Young refugees found a creative way to spread information about Coronavirus in their settlement.
World Vision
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World Vision

Songs have a habit of getting stuck in your head — especially ones you like. They can be powerful ways to spread — and remember — important information. (Remember when you learned your ABC's through song in Kindergarten?)

That's why at Bidi Bidi refugee settlement in Uganda, some young people are using their creativity to raise awareness about the coronavirus by writing songs about it.

"For months now, awareness campaigns have been created," says David, a teenager who lives in the settlement. "These include posters, radio messages and public messages." World Vision Uganda, for example, has been going door to door to drive awareness in settlements, using mobile public address systems and megaphones.


But young people like David in the settlement are taking things one step further: they're recording the songs and sharing the music at food distribution points so everyone hears their messages. For them, music is not only a creative outlet: it is also a powerful way to engage with and protect their vulnerable community from this deadly disease.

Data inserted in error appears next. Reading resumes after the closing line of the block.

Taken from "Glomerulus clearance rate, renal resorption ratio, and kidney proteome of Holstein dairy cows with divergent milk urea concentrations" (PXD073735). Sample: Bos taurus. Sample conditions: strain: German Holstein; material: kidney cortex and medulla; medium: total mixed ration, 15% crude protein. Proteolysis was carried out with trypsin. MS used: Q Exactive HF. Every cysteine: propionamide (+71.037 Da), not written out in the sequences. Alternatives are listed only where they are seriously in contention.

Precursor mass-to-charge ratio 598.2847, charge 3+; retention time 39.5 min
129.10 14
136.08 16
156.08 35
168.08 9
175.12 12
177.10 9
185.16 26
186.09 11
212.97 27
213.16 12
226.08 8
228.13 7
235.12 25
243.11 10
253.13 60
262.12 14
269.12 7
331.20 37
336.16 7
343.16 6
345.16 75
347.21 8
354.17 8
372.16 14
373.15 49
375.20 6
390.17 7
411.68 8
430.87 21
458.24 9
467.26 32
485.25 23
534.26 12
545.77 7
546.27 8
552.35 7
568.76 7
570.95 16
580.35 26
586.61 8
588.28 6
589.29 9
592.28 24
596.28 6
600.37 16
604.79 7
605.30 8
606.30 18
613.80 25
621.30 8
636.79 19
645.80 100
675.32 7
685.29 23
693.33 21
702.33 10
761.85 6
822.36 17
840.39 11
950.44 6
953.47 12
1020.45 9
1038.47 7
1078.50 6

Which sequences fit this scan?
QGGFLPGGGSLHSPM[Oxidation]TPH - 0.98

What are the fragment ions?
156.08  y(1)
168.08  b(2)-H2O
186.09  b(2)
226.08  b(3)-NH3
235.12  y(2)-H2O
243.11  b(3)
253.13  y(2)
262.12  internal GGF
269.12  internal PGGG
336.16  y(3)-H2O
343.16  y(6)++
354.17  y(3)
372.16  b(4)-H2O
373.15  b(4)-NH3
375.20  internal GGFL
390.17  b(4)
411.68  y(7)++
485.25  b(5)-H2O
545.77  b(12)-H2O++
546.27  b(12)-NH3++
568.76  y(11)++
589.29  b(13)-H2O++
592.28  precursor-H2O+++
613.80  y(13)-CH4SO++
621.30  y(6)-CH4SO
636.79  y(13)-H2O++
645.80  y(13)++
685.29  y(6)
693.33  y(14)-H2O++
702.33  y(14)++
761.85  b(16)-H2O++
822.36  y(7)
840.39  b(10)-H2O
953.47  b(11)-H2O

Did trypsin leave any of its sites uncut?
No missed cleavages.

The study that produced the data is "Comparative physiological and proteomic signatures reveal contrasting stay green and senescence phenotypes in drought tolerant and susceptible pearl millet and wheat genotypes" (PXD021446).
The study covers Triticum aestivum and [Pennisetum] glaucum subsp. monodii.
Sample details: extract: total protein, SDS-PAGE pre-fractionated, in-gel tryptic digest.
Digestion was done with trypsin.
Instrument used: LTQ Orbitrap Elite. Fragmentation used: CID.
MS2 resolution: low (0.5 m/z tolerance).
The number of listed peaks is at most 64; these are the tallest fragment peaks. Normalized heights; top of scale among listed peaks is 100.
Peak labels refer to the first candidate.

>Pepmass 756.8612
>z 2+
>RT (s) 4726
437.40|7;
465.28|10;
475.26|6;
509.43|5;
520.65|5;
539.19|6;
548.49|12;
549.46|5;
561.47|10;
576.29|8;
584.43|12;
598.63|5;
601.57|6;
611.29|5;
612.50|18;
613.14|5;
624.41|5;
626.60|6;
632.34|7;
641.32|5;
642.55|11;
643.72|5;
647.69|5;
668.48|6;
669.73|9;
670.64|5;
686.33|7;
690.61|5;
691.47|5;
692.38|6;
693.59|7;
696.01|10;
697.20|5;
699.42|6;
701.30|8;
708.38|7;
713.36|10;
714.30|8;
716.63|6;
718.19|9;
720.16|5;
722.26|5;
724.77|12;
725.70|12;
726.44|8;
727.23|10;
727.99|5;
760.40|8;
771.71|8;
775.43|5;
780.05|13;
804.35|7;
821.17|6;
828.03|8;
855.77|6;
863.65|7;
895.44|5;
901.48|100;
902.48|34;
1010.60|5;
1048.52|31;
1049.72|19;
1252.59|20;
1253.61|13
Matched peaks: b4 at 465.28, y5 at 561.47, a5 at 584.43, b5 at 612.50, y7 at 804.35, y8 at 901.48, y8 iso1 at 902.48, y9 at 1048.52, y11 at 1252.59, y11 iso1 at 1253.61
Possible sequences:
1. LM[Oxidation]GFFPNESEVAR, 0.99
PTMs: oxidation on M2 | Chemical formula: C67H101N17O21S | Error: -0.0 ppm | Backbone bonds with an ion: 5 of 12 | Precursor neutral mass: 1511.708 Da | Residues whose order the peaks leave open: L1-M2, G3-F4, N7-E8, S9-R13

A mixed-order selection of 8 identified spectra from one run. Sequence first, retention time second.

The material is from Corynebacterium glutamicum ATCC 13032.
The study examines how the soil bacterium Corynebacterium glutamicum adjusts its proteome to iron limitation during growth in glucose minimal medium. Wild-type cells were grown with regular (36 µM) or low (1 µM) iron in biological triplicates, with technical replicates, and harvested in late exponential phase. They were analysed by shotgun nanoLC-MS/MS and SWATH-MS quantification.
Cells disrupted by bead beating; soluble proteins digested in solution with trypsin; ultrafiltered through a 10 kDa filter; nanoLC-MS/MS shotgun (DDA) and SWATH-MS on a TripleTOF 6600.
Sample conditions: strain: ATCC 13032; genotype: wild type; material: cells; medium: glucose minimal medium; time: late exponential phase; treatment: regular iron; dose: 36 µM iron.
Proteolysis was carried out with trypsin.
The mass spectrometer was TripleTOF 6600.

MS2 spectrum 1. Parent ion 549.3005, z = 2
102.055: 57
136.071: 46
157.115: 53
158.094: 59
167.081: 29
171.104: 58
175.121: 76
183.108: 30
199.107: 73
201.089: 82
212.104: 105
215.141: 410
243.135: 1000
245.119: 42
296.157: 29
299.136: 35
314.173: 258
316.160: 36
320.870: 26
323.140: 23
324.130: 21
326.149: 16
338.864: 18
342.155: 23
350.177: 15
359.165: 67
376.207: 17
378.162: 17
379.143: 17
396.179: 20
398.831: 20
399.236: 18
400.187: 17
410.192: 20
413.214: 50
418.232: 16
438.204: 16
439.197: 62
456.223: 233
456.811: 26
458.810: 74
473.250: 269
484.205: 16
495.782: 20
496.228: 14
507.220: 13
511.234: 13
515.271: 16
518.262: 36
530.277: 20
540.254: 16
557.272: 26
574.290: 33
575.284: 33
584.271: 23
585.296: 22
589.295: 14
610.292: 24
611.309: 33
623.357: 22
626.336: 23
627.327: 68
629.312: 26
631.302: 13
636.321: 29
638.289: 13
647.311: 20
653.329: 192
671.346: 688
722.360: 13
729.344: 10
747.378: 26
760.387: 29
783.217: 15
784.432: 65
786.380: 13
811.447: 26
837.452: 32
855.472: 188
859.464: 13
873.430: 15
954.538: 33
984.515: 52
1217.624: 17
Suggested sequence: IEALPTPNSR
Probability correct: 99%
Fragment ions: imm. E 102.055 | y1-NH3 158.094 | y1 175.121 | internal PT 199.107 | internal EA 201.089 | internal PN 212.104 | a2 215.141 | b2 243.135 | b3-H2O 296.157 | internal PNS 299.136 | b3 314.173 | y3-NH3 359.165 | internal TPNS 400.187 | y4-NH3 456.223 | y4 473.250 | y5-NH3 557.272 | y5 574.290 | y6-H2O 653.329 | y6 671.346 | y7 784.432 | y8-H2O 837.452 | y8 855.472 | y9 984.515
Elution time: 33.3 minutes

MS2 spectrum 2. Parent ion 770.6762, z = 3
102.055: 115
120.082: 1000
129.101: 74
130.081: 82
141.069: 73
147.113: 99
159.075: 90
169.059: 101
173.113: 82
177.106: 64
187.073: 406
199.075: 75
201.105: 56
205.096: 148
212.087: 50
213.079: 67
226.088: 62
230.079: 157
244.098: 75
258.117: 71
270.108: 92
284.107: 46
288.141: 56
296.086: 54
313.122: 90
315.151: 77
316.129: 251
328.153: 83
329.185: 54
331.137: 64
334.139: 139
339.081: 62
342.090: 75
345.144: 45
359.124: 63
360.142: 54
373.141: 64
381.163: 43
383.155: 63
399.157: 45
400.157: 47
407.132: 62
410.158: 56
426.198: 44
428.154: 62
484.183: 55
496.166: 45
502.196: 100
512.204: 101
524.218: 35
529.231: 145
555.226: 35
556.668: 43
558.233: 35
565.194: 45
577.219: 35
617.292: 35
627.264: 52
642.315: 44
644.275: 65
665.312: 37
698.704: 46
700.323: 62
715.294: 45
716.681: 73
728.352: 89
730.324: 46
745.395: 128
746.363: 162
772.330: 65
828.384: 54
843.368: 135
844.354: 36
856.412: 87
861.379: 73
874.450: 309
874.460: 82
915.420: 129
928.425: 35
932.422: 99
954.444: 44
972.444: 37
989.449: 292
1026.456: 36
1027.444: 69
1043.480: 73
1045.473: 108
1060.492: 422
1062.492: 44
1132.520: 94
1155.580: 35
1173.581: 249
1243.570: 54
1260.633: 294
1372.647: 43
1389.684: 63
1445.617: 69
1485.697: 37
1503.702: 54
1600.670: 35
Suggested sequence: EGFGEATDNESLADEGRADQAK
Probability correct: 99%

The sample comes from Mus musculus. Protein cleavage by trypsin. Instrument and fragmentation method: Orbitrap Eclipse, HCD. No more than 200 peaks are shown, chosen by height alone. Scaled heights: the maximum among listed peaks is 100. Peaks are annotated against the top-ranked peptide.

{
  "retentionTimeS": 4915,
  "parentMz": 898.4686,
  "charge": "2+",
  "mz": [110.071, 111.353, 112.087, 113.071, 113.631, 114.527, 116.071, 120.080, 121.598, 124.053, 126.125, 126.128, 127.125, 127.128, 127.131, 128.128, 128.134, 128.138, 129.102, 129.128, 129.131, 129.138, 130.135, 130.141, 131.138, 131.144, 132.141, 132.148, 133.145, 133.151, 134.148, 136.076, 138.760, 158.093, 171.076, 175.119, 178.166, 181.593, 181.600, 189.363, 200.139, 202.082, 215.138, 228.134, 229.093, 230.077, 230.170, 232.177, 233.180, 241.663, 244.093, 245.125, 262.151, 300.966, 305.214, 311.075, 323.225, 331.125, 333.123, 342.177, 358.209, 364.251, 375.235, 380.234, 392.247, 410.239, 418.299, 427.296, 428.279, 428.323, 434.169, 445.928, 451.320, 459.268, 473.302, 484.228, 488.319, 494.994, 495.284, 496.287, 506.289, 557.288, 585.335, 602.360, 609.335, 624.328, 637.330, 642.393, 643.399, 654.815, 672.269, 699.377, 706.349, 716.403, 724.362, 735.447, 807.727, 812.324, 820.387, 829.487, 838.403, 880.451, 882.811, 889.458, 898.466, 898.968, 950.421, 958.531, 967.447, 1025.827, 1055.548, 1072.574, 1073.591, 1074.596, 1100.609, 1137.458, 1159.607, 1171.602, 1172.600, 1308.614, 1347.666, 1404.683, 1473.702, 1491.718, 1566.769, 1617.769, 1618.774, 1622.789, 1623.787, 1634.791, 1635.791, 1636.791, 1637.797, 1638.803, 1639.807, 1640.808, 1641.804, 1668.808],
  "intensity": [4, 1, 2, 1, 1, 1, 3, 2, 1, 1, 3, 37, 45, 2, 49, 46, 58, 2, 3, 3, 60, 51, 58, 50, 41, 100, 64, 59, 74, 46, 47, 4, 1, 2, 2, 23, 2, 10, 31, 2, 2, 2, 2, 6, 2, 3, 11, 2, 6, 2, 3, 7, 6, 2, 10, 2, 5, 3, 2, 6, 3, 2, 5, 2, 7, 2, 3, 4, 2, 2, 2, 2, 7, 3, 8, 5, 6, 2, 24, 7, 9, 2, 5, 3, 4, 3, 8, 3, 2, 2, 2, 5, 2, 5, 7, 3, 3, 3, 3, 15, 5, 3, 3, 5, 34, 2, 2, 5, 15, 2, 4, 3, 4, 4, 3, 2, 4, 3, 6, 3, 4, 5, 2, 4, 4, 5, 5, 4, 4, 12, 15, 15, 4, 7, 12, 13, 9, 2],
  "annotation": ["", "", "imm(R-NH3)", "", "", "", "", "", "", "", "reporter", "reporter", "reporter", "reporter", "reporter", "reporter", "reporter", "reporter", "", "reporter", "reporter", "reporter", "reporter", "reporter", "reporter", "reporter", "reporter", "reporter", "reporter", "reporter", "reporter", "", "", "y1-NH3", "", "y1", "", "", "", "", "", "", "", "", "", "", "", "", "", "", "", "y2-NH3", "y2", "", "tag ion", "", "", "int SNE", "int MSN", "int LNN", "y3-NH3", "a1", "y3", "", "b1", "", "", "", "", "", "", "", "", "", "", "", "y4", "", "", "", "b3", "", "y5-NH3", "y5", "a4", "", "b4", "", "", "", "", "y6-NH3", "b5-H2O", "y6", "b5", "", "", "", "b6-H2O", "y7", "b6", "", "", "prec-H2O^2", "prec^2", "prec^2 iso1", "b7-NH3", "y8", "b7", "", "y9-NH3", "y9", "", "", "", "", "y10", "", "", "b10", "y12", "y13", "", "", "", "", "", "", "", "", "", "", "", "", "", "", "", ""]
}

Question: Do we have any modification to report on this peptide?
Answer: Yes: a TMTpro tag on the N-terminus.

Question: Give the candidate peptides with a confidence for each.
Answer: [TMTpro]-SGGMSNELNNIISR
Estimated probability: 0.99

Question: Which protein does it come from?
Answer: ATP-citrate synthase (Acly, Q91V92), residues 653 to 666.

"Children and young people are amazing. We see time and again, all over the world, they are not helpless, hidden victims. So often in a crisis, they are hidden heroes," says Dana Buzducea, World Vision's Global Head of Advocacy.

According to the World Health Organization (WHO), over 7.9 million people around the world have caught COVID-19, the disease caused by the novel coronavirus. As of June 16th, the disease had killed 434,796 worldwide. 181,903 of these cases were in Africa; 823 of those were in Uganda where the Bidi Bidi refugee settlement is located.

People and children living in refugee settlements, like this one, might be particularly at risk for COVID-19.